A baby lima bean field in the Sacramento Valley was recently found to be infected with southern blight (Sclerotium rolfsii), a fungal pathogen that's found in many crops. The field was double-cropped with barley and planted late June.
Symptoms and signs: Initial symptoms of southern blight include a yellowing of the foliage with a slight darkening of the stem, just above the soil line. Lesions rapidly develop, girdling the stem, causing sudden and permanent wilt of the plant. The fungus grows downward in the stem, causing rot. White mats of mycelium develop on the stem and nearby soil. In a few days, tan to brown spherical sclerotia (tiny compact masses of hardened fungal mycelium) may appear on the fungal mat. If present, these are a good diagnostic feature of this disease.
Comments on the disease: Southern blight is usually a minor disease of beans and other crops in California. However, high temperatures above 85°F together with high moisture favor the disease. High summertime temperatures combined with a later planting date likely stressed the young lima plants in this field, making them more susceptible to this disease. The best time to plant baby limas in the Sacramento Valley is around the third week in May; for large limas it's early May. Last year was a big year for southern blight in many crops, likely due to late plantings and high heat stressing the plants. This year the disease seems to be a little less common, but is still widely detected on many crops, from Kern to Sutter counties. Detections in the northern counties of the central valley have become more frequent in the last three weeks.
Disease Management: The fungus attacks a wide range of plants and survives for a long time in the soil as sclerotia. Rotations are not considered effective since this pathogen has over 500 hosts. However, it is thought that rotations to corn or small grains for at least 2 years may reduce inoculum; studies are underway to determine whether these rotations are effective. For most crops, southern blight resistant cultivars are not available. However, for vegetable crops such as tomatoes, there are some rootstocks reported to be resistant to southern blight, which are currently under study in field trials in California. Discing and burying plant refuse helps destroy sclerotia.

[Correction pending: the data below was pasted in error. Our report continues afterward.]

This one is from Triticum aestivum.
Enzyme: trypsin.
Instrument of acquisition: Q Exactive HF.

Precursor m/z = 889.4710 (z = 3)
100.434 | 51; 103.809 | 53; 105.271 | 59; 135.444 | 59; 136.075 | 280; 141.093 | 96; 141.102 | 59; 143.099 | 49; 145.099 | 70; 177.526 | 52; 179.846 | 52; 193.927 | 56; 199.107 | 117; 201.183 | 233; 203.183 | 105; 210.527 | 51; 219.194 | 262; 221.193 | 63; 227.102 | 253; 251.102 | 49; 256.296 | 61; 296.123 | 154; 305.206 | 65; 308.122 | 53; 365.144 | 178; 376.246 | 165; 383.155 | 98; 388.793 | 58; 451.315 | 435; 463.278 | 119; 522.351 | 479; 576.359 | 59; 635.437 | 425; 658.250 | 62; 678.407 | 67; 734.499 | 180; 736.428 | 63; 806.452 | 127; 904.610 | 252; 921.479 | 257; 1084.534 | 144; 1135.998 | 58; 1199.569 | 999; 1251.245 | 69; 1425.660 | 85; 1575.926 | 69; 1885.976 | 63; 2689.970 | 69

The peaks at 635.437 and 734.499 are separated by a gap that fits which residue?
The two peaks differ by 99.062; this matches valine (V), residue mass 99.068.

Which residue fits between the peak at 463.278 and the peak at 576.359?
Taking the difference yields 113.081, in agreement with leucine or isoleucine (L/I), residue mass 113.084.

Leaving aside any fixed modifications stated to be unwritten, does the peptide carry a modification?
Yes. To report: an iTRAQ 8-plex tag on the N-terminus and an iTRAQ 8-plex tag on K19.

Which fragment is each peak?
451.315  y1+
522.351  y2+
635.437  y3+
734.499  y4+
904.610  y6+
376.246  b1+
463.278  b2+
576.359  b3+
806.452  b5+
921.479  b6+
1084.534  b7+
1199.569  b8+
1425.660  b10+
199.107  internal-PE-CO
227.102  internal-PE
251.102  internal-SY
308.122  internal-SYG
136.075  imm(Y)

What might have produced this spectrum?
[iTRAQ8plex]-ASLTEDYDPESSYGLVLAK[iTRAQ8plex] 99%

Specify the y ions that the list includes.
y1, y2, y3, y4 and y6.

- Author: Michelle Leinfelder-Miles
I sent plant samples to the UC Davis Plant Pathology Diagnostics lab for confirmation on disease. Rather than Rhizoctonia, the lab identified Fusarium oxysporum on all of the plant tissue submitted. While Fusarium oxysporum is the causal agent of Fusarium wilt (a.k.a. Fusarium yellows), the symptoms on these plants indicated root and crown rot, and NOT yellows. Fusarium root rot is common on other beans; however, it has not been a common problem in California limas. For this particular field, its cropping history has been various vegetables for the last couple years, including tomatoes with a severe Fusarium problem in 2016. Rotating out of beans or vegetables to grains would be a good management strategy for future years because Fusarium can live in the soil for several years. Fungicide seed treatments may also help. In this particular case, we talked about managing water well to try to avoid moisture stress (too much or too little) of the current crop to optimize the crop that is there. The grower and PCA assured me that they can manage the moisture well with the drip irrigation on this soil type. For future bean planting, waiting until soil temperature is warmer and not planting as deep would also be important strategies.
- Author: Sarah Light
A field in Sutter County was confirmed to have charcoal rot, also known as dry root rot or ashy stem blight, which is caused by the fungus Macrophomina phaseolina. The disease generally occurs under dry soil conditions paired with high temperatures and can be especially problematic when irrigation is delayed during periods of drought stress. This pathogen infects the crown and stem of garbanzo plants near the soil line and produces black cankers, which are sunken with distinct margins and often contain concentric rings. The disease is usually scattered in the field and often occurs during the flowering and pod stages (although infection can occur at all growth stages). The pathogen infects the stems of seedlings at the base of the developing cotyledon near the soil line. In older plants, symptoms include stunting, leaf chlorosis, early defoliation, and ultimately plant death. A sudden drying of whole plants scattered in the field is observed. Additionally, a “charcoal dust” can appear near the soil line on the surface of roots and stems of older plants. Canker development may kill the plant's growing tip and weaken the stem, causing stems to break, separating roots from the rest of the plant when plants are removed from the field. Infection can move into the hypocotyl and root region, as well as primary leaf petioles. The plant taproot often becomes dark, necrotic, and devoid of lateral and fine roots.